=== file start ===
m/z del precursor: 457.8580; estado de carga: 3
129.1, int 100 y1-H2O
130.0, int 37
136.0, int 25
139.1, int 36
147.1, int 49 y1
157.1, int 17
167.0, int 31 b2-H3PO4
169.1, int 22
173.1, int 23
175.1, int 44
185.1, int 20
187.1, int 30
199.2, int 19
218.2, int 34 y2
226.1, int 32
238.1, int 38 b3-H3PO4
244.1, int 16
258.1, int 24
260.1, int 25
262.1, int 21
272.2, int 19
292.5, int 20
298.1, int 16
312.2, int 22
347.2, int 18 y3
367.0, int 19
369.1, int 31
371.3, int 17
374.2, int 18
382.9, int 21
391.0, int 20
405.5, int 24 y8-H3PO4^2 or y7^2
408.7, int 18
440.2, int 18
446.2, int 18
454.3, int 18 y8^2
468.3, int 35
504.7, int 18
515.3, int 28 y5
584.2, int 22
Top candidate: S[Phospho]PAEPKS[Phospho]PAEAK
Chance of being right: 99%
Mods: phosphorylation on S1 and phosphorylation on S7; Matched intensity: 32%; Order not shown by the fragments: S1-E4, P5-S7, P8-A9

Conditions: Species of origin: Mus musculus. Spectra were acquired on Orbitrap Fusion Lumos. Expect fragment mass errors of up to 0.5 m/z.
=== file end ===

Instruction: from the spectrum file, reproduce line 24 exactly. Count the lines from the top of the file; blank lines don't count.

298.1, int 16